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    2. Ellie and Dara, there is also my uncle Terence Wynne [son of Patrick Wynne and Teresa 'nee Carroll' Wynne], who emigrated to New Zealand - I believe his last home there was in Tauranga, North Island. He developed cancer of the throat and was operated on, which made his speaking voice on 'recovery' changed and limited - something that I could tell frustrated him, when he visited the UK in the 1960s, and our house in Bristol.

      Terence had children, I forget their names, one of his sons visited us in Bristol, as did one of his daughters, who was a the time a veterinary student. I believe that when she qualified that she specialised in farm animals.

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  2. James and Patrick have a definite resemblance. You are so lucky to have connected with these cousins and be able to share photos and stories!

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    1. I agree, Marian, it's one of the greatest advantages of blogging. I can see a resemblance in their features too, although their colouring is so different, it masks it at first glance.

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  3. These stories must be true. I have never heard of any Irishman exaggerating a story.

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    1. Whatever do you mean, Wendy? LOL, why spoil a good story with the truth.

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  4. Great finds! I love meeting these distant cousins through blogging. Photos and stories are two added benefits!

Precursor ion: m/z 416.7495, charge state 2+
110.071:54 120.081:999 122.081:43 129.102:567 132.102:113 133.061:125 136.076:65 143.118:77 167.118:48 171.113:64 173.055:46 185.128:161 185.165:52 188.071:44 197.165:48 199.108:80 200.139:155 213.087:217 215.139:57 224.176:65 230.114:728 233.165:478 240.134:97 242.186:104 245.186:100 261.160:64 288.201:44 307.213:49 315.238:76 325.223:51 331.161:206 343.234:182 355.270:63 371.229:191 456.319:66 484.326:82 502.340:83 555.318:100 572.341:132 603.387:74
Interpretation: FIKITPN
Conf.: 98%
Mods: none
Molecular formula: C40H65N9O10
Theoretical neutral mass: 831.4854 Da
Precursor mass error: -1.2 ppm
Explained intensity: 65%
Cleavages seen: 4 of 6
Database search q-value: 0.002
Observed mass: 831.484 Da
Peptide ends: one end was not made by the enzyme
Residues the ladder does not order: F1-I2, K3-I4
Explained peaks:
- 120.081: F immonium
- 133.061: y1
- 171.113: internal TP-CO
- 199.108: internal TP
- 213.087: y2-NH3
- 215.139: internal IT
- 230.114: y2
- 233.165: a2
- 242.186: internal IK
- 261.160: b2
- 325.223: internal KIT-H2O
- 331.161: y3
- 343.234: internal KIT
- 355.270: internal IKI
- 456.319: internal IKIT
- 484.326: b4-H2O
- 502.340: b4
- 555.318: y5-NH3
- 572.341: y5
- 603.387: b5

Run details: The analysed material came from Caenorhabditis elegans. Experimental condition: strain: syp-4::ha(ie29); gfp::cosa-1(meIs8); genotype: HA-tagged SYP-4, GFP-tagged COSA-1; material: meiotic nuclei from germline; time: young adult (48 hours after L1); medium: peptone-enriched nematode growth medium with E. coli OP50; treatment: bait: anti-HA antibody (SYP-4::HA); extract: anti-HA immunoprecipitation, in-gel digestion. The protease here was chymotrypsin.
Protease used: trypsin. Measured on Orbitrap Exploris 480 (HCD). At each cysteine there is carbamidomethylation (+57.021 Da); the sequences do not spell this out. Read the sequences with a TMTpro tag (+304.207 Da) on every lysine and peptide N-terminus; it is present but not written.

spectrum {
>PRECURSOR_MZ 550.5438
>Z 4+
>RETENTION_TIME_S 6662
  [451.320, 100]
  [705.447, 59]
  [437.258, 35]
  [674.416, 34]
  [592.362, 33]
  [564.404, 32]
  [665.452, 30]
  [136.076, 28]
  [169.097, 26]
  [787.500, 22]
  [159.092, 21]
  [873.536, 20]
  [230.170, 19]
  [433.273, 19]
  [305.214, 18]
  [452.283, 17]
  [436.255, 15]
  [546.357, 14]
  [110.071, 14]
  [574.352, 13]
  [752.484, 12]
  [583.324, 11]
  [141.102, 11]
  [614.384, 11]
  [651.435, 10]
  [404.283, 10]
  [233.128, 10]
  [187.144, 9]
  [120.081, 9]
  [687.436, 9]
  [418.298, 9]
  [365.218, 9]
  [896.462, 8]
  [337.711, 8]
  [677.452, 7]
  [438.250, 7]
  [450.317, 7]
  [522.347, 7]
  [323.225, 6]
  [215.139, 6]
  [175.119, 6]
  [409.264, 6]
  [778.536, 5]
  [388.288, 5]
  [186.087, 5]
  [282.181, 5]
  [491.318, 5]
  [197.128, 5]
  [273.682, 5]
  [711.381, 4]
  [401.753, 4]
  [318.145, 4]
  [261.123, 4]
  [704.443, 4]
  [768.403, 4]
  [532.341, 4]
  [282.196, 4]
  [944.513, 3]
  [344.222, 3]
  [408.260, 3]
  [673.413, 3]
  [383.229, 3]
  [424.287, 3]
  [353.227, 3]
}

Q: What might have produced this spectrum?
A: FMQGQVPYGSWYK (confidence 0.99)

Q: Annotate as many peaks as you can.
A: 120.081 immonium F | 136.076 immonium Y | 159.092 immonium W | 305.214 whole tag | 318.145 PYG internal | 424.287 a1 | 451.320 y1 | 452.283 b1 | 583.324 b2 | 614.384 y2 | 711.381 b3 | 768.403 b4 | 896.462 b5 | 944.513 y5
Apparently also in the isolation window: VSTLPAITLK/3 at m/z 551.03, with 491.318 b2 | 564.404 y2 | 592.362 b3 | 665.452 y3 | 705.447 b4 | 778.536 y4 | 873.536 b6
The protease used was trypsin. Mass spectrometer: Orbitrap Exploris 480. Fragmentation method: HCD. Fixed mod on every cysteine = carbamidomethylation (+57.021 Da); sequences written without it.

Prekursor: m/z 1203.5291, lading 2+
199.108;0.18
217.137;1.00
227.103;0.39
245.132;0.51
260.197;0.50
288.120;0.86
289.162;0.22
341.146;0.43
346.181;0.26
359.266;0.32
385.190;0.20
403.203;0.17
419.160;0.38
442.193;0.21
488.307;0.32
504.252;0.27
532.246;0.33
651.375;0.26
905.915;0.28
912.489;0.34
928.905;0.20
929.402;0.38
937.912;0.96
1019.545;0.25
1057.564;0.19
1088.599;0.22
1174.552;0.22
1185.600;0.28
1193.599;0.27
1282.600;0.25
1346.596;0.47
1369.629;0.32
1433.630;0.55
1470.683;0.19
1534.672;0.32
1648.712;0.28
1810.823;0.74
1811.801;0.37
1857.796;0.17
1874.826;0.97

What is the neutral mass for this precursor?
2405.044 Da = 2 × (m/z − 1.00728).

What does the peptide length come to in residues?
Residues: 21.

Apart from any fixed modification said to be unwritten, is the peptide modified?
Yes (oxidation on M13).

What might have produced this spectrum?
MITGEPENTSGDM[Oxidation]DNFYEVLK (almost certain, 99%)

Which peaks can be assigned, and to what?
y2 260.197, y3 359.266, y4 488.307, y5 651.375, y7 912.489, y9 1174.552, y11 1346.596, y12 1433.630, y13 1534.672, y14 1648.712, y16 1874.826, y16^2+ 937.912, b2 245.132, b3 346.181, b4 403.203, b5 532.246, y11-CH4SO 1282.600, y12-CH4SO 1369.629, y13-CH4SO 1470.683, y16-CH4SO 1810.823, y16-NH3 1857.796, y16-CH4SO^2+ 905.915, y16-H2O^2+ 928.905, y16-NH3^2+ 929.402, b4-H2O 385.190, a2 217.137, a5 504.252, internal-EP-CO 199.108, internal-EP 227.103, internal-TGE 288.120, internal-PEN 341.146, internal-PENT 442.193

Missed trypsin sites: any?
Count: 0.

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    1. Dana, it makes all the hard work worthwhile ;-)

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  5. Three cheers for meeting new cousins who share photos!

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  6. I do see a resemblance Dara. I agree with you about connecting with cousins via our blog posts. It increases our chance of finding more information and maybe even photos. Win..win.
    Thanks for sharing.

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    1. I see the resemblance to my great-grandfather now too Diane, especially in the shape of his face, shape of his eyes and nose, etc. I didn't see it when I first looked. Thanks for your input.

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  7. I too think the men resemble each other. I've heard many credit their fine ability to tell stories to their Irish heritage! What fun are they if not "interesting?"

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  8. It is nice to see pictures of my close relatives. The photo of Patrick, my maternal granddad, his daughter Nora being my mother, is one I recall seeing when visiting nanna in Newcastle.

    ps. Regards genealogical likeness, I once lined up a photo of my father {Norman Skelton] with one of myself, and another of my eldest son, Domonic - my son commented that it looked like three peas in a pod.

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    1. Larry, the picture of Patrick above was cropped from his wedding picture, dated 1906, though they married in 1905. I'll email a copy of the picture to you.